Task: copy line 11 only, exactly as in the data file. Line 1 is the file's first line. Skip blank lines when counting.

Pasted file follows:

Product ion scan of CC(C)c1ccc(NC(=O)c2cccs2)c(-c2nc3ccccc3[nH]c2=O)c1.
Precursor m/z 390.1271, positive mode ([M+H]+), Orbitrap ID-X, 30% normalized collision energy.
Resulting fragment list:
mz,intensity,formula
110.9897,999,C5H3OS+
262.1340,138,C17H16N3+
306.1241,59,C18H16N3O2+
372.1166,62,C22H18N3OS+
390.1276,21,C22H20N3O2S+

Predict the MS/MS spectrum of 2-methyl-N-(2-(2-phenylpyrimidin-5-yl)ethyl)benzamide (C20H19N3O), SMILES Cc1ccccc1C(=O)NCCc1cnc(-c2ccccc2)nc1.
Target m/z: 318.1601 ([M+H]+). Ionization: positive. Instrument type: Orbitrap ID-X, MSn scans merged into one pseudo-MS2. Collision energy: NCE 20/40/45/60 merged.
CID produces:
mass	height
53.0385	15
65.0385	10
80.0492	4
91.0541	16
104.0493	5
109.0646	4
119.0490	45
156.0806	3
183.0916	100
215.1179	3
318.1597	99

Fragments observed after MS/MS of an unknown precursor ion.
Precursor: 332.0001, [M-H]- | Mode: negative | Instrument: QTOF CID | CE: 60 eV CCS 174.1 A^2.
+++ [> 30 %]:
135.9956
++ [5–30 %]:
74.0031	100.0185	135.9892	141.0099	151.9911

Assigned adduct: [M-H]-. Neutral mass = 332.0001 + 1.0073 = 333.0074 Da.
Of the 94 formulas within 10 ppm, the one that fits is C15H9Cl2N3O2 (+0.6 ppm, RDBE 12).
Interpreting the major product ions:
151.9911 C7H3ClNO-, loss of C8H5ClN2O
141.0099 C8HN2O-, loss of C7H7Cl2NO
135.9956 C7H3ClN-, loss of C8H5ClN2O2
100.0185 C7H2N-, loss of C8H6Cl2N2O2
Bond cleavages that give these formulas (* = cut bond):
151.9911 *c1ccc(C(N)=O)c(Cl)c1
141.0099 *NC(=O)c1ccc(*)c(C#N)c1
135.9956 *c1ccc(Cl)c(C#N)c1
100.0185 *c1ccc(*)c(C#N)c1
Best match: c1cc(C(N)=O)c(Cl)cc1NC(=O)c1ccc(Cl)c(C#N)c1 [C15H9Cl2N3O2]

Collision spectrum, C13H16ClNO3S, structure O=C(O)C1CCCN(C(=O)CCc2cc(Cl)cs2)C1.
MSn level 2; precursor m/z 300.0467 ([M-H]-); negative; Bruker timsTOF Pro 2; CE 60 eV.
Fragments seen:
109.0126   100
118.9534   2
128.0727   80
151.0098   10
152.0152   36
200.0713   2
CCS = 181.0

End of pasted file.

Target m/z: 318.1601 ([M+H]+). Ionization: positive. Instrument type: Orbitrap ID-X, MSn scans merged into one pseudo-MS2. Collision energy: NCE 20/40/45/60 merged.